Large amounts of toxic mercury, appro 58.5MT, were imported in 2014
A group of experts yesterday said mercury poisoning, a major health hazard, remains unnoticed and unheeded in Bangladesh, putting public health in jeopardy. Referring to a study conducted by the Environment and Social Development Organization (ESDO) on mercury poisoning, they asked for immediate steps to stop such hazards. Large amounts of toxic mercury, approximately 58.5 metric tonnes, were imported in 2014 and used to produce cosmetics, jewellery, electronics, and measuring devices, reveals a study conducted by ESDO.
The study on mercury poisoning was disclosed at a national Workshop on “Reduction of demand for mercury, in mercury containing products in Bangladesh”, jointly organised by ESDO and the United Nations Environment Program (UNEP), at the National Press Club.
It says that a huge amount of toxic mercury, approximately 58.5 metric tonnes, was imported in 2014. It was used in producing cosmetics, jewellery, electronics and measuring devices.
It is estimated that the release of mercury from 33 cement factories of Bangladesh is 0.56265 million tonnes. Also, 1.44 million tonnes of mercury are released per year from paper and pulps mills in the country.
The ESDO survey finds that 37.8 per cent of yearly supplied 887,472 thermometers break every year. Similarly, 10 per cent of yearly supplied 305,926 sphygmomanometers break every year.
A standard thermometer contains 0.5g-2.0g of mercury, while standard sphygmomanometers contain 80g-160g of mercury. It is, therefore, estimated that approximately 0.69 tonnes of mercury get released into the environment every year due to breaking of thermometers and 3.3 tonnes of mercury due to breaking of sphygmomanometers.
Based on the same survey, 1.09 million tonnes to 6.22 million tonnes of mercury vapour is released from mercury amalgam fillings per year from the dental sector in Bangladesh. It is estimated that potential mercury emissions from the energy sector (coal, gas, oil refining etc.) is 3058.158 kg.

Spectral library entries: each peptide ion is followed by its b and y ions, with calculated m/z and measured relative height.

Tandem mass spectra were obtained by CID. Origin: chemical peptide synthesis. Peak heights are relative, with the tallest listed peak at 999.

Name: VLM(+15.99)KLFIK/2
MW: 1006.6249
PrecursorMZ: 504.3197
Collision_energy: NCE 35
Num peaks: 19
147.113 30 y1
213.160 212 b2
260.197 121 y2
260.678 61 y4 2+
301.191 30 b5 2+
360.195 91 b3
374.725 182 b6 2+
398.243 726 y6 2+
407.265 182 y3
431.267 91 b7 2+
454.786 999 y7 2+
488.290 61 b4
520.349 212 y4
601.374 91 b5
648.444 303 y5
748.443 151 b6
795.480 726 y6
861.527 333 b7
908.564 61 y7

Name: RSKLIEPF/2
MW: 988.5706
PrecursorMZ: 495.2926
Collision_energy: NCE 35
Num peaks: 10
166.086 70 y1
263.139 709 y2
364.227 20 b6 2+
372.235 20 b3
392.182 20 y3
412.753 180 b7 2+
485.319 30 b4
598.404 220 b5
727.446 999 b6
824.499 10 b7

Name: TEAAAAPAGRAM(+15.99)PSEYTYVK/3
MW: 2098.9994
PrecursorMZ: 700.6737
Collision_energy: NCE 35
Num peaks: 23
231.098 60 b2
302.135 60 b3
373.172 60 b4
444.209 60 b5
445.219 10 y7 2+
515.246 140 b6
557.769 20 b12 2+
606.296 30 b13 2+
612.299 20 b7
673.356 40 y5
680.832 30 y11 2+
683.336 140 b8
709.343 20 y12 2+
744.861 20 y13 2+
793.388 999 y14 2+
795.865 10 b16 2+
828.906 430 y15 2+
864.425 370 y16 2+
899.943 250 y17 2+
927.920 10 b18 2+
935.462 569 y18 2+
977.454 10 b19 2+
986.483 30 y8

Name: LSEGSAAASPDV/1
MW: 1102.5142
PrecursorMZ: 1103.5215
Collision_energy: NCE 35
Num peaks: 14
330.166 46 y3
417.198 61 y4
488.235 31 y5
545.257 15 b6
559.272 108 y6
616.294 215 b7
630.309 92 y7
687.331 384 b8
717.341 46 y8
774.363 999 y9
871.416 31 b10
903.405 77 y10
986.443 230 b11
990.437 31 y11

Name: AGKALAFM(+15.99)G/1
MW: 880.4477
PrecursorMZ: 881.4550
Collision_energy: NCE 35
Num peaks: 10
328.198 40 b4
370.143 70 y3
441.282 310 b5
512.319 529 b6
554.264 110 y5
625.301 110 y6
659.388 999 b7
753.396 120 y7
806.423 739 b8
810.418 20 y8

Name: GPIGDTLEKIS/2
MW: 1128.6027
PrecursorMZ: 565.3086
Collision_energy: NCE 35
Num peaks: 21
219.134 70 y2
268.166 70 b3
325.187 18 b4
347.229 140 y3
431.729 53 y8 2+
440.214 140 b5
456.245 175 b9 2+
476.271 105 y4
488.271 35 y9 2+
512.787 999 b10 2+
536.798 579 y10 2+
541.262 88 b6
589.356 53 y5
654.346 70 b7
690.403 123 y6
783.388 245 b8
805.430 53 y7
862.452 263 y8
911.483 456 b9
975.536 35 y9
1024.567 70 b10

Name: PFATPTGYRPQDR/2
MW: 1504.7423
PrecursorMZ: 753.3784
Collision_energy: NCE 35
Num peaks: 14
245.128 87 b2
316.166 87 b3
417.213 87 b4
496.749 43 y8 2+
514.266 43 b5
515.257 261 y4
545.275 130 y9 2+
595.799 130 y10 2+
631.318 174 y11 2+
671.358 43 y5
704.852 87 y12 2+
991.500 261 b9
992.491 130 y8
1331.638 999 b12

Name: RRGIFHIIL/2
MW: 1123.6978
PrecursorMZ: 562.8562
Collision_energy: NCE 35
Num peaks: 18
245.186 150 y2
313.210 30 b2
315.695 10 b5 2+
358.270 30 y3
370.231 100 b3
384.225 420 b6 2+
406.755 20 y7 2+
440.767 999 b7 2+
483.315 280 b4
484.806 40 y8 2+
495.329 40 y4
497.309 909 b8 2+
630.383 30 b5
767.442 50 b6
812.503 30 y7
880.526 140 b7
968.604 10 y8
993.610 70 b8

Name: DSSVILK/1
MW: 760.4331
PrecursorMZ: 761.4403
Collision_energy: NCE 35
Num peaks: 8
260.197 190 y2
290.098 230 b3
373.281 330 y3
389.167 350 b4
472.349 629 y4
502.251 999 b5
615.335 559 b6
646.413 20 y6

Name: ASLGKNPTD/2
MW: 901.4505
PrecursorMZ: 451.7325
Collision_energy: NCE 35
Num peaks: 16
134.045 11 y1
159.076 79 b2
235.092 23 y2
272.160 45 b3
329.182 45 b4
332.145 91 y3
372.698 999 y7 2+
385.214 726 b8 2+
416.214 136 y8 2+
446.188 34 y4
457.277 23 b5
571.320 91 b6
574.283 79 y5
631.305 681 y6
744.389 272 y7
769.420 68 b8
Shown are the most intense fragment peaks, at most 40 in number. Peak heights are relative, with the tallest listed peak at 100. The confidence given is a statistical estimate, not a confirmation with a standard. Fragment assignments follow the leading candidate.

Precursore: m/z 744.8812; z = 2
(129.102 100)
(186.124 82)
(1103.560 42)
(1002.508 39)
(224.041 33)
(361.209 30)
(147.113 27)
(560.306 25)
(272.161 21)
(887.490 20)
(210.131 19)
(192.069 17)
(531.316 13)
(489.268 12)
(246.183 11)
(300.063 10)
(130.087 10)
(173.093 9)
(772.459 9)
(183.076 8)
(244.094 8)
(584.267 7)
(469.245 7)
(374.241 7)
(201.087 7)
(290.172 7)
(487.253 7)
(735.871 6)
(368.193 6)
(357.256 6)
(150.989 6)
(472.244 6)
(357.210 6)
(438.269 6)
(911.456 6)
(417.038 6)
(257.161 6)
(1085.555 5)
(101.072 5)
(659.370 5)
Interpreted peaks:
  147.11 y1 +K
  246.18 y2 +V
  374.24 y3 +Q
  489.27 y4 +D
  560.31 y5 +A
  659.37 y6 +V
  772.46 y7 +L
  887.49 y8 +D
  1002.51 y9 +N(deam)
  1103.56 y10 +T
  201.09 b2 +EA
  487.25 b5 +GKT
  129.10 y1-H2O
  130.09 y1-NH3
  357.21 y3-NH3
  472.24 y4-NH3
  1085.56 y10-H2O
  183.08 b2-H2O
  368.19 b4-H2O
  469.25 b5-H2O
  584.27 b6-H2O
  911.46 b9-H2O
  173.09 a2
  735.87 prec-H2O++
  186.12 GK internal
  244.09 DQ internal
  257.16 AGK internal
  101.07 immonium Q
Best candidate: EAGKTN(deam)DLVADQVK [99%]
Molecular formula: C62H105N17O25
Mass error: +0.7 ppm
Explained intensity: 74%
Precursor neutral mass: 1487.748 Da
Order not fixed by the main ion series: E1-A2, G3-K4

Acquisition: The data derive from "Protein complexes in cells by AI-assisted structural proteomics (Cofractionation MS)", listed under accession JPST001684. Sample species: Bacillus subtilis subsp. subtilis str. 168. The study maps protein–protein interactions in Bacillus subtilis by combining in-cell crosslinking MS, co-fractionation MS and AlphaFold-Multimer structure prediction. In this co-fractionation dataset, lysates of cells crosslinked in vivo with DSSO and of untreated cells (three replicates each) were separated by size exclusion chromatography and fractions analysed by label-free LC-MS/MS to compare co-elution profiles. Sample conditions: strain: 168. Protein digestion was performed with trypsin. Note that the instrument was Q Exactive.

Besides, CFL production in Bangladesh was 19,688,097.2 units during 2012-2014 and mercury release from CFL light bulbs has been measured as 0.118 million tonnes. Also, mercury release from the jewellery sector is estimated to be 4.1 million tonnes.
Speaking on the occasion as chief guest, Dr Kamal Uddin Ahmed, secretary to the Ministry of Environment and Forest (MoEF), said, “Mercury poisoning has become a great concern for the country. We need joint effort of the people of Bangladesh to help raise awareness about mercury poisoning.”
“Only the government, NGOs and media personnel will not be enough to resist people from producing or using products that contain mercury,” he added.
Prof. Ainun Nishat, vice chairman of ESDO, appreciated the initiatives taken by ESDO in Bangladesh. “This report not only reveals the sources of mercury but also highlights its adverse impacts clearly,” he said.
Dr Shahriar Hossain, UNEP mercury specialist and secretary general of ESDO, said, “Public health is at stake because of the wide exposure of mercury in Bangladesh. According to the Minamata Convention, Bangladesh would have to ban mercury by 2020. As a signatory country, Bangladesh will have to lessen mercury emission from thermometers, fluorescent bulbs, electric power plants, and cement industries.”
Siddika Sultana, executive director of ESDO, said, “All countries, including Bangladesh, agreed to control the emission of mercury, a chemical hazardous to health. According to the treaty, production of mercury-containing products as well as their import and export will have to be banned within 2020. We aim to implement this treaty.”
Stakeholders and representatives, including experts, specialists, and officials from the Department of Environment (DoE), Bangladesh Standard Testing Institute (BSTI), Bangladesh Council of Scientific and Industrial Research (BCSIR), Dhaka University,Jahangirnagar University, Jagannath University, Bangladesh University of Engineering and Technology (BUET), State University, Bangladesh Dental Society (BDS), healthcare organisations and head of different associations participated in the workshop.
-With The Independent input